When loving something with a great passion, it’s only natural to develop a sense of defensiveness surrounding it. We guard our interests almost snottily as we prevent it from being tainted in any way by the common masses. We share an affectionate bond with other kindred spirits as we dare any outsiders to carelessly traipse into our well-nurtured territory simply for the fun of it, without bestowing the amount of respect that it deserves. As bookworms, we take our devotion to our paper gold mines of knowledge seriously. In fact, we’ve grown accustomed to tuning out the world and immersing ourselves in new ones at the crack of a book spine, with only our thoughts, inner reading voice and imaginations for company.
But just like the fine line that stands between being a cat lover and a cat lady, the boundary that separates being a book lover and a book snob is often blurry. Here are a few signs that you might belong to the latter group (which is much more common than you think, take it from us):
1. You’ll never be caught reading anything else other than formidable literary works… If you can help it.
When the heart is weary of its ventures out in the big, bad world, it tends to crave for a more simpler time without the complications of adulthood or the twists and turns of tribulations. During these times, it’s common to seek old comforts such as the world of Beatrice Potter or Enid Blyton where everything is infinite times easier and mistakes are easily remedied. But hell will freeze over and pigs will fly before you’re forced to explain why you’re carrying around a children’s book about talking snowmen who drink hot cocoa, and lazy pixies who live in toadstools.
2. It pains you to admit that there are still important books out there that you haven’t read yet
As bookworms, we all take secret pride at our “book count” i.e. the sheer amount of books that we’ve read, inhaled and dedicated to memory in this lifetime. We won’t boast about it nor will we even mention it (unless you insist on asking), but deep down in our little black book of books we’ve explored is undoubtedly something that we treasure proudly. Needless to say, it’s always a slight bruise to the ego to have to confess that “yes, I do love chick-lit/ literary classics/young adult books but no, I have not read anything by Jojo Moyes/the Bronte sisters/the Divergent series”. Take note that confessions like these are often delivered with a sheepish smile on the outside, and a wail of anguish on the inside as we curse our ineptitude.
3. “What’s it about?”
Every book lover understands the dilemma of having to explain a good book to someone without boring them. Striking the perfect balance requires a certain finesse as we attempt to give it our all while skilfully avoiding any spoilers, yet revealing just the right amount to keep the person hooked. The weight on our shoulders is palpable as we juggle the responsibility of doing the book justice and gaining it a new reader. So do us all book lovers a favour and try not to ask us to review a book for the sheer fun of making small talk and seeming interested. It goes without saying that we take our book reviews very seriously.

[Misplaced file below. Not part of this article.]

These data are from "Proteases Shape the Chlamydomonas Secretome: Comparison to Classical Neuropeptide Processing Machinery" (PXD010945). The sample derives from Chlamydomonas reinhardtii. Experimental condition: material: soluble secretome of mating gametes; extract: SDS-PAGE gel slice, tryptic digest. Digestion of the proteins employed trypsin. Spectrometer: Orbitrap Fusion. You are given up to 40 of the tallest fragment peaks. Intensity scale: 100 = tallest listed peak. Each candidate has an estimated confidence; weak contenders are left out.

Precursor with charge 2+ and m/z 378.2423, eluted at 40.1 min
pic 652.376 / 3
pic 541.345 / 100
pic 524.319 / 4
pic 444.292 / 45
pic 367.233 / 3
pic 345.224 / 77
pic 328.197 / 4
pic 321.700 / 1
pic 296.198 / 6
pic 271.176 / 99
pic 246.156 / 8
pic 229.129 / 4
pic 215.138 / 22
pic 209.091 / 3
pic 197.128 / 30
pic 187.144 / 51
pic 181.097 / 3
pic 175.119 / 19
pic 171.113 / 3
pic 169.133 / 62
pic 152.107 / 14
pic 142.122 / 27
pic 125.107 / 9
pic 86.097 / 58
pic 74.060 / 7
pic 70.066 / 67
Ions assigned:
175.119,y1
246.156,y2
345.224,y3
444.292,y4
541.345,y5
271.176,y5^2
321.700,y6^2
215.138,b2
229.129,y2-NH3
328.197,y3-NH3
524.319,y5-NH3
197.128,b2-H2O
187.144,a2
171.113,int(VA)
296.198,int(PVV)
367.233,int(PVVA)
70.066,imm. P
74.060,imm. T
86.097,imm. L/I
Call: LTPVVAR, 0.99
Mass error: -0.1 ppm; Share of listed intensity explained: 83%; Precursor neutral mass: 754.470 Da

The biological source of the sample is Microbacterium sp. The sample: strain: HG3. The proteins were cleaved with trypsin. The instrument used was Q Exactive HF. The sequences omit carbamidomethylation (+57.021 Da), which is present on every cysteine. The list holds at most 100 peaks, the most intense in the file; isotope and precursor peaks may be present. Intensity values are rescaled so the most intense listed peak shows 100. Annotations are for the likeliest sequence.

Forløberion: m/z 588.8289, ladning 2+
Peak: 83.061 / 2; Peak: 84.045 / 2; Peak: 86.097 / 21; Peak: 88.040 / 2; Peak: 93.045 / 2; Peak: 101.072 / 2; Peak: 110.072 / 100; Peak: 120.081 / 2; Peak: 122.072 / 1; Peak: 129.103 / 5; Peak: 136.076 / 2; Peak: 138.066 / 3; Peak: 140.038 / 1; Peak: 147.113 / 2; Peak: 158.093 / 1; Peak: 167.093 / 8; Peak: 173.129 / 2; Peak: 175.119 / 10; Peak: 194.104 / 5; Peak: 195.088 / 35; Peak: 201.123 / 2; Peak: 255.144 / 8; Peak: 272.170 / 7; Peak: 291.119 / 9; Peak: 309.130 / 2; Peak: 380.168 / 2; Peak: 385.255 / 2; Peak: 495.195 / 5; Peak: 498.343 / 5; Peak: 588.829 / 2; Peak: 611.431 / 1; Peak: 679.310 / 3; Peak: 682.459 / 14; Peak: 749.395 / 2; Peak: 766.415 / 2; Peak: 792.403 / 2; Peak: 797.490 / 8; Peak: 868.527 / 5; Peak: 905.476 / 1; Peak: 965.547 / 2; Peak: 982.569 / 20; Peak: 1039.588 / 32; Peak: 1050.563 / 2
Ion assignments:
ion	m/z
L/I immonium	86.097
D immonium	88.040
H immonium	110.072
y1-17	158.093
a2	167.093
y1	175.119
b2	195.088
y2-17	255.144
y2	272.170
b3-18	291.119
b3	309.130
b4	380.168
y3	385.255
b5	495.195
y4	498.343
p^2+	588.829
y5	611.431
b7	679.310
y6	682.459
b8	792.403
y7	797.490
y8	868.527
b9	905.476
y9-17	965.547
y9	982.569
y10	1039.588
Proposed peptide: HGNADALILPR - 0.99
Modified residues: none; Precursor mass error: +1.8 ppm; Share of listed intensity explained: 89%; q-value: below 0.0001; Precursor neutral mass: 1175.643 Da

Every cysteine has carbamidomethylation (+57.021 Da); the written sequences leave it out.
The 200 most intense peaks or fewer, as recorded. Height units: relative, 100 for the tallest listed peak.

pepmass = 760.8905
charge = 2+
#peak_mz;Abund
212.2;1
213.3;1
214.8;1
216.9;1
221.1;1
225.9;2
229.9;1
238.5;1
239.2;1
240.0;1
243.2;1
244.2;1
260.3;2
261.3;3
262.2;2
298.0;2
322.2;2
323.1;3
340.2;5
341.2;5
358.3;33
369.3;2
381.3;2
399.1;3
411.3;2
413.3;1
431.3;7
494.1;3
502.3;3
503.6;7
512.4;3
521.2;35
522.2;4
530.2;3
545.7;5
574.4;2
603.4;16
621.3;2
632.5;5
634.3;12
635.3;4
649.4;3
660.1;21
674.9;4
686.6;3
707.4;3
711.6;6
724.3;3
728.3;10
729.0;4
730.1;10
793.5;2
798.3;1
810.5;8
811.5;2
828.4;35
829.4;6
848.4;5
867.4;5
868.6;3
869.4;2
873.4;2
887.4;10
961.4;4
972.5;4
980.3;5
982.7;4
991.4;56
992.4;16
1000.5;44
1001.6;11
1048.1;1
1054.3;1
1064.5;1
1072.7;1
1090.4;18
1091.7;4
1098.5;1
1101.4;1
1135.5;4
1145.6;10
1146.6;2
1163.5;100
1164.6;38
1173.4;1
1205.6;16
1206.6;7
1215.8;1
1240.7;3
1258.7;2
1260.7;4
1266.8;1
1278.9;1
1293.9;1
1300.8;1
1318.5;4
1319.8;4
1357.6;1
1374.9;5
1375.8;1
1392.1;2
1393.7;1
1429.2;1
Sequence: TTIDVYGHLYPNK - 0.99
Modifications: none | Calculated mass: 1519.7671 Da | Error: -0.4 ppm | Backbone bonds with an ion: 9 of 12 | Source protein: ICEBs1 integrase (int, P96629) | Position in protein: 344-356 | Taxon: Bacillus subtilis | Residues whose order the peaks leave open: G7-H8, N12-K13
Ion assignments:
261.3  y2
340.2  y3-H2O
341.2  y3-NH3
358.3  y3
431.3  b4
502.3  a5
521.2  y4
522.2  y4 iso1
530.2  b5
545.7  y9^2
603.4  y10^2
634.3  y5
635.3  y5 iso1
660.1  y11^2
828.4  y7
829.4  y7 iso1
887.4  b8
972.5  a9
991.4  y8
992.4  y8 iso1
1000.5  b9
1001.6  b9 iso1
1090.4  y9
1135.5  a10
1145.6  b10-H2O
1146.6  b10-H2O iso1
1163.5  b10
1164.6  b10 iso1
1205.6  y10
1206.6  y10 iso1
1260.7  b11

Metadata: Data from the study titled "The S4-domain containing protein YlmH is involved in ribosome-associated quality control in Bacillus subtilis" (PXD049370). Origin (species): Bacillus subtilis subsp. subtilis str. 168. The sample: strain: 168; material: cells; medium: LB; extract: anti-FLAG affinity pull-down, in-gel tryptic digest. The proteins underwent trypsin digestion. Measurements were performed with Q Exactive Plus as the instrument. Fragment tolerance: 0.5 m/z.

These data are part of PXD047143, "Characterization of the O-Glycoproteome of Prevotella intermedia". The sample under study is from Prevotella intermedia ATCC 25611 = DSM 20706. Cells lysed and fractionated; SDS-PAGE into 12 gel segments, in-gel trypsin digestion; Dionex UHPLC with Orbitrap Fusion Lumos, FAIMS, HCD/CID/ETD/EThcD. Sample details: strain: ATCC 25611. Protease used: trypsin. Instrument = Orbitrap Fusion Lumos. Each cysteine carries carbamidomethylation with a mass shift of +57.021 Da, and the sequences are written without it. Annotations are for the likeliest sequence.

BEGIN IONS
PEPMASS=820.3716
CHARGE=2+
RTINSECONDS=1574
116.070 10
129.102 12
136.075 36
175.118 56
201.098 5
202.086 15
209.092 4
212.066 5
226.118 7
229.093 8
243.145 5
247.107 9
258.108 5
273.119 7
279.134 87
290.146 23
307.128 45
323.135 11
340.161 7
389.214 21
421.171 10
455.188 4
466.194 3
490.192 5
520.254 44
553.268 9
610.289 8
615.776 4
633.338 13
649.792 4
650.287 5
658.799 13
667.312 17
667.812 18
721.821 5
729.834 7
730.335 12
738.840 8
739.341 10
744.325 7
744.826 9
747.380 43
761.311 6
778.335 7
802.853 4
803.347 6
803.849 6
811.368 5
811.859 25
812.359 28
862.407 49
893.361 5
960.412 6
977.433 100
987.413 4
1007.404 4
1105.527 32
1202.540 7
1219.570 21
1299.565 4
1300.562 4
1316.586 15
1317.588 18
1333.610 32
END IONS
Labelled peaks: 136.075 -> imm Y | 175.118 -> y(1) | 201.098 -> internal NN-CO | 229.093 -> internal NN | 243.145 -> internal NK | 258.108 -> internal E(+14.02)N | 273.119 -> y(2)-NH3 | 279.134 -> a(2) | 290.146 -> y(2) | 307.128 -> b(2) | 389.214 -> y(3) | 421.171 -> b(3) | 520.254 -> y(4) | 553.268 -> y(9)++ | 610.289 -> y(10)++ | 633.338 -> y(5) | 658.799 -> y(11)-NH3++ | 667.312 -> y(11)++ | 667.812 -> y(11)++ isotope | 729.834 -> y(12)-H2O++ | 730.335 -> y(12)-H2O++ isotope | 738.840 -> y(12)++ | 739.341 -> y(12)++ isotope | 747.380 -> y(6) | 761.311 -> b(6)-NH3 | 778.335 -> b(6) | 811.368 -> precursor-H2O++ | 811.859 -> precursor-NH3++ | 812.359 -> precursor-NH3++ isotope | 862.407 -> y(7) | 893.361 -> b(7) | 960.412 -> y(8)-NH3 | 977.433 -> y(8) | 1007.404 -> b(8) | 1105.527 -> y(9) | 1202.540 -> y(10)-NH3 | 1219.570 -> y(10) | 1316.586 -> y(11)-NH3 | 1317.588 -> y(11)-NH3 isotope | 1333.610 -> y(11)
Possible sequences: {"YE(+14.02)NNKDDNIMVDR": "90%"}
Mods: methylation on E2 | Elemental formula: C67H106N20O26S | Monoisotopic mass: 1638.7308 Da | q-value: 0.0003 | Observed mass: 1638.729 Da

4. “Me? Read a mainstream book that everyone else is being told to read at the same time? What is this, Oprah’s Book Club?”
Oftentimes, book snobs find great satisfaction in coming across a good find organically. The same instinct that stops us from asking help from the sales assistant at the book store before scouring the entire place left, right, and centre, also prohibits us from skimming through the “New Arrivals” section. Sure, we’ll spare it a fleeting glance as we walk past. We’ll even nonchalantly pick up a book from the shelf and skim through its blurb on the back. But in the words of one of the living assets of our time Haruki Murakami, “If you only read the books that everyone else is reading, you can only think what everyone else is thinking.”
5. “Don’t open it too wide. Don’t bring it in the toilet. Don’t turn the page too fast-”
Every book snob is familiar with the pang of uneasiness and distress that often accompanies the moment when we’re forced to part ways with a book. Whether we’re lending it to someone or just letting them hold it, there will always be a barrage of instructions as we ensure that our babies are delivered into safe hands. Don’t get us wrong, it’s not that we’re selfish or that we’re not crazy about the idea of sharing the love of a great book to someone else. Being able to rave about a book with someone else who loves it just as much is one of the underrated blessings in a bookworm’s world.
But for the love of everything good in this world, if you value your safety and consider your life to be a worthwhile one, just do not, we beg of you, do not fold the corners of our books, or we cannot and will not be held accountable for our actions.
So, are you a book snob?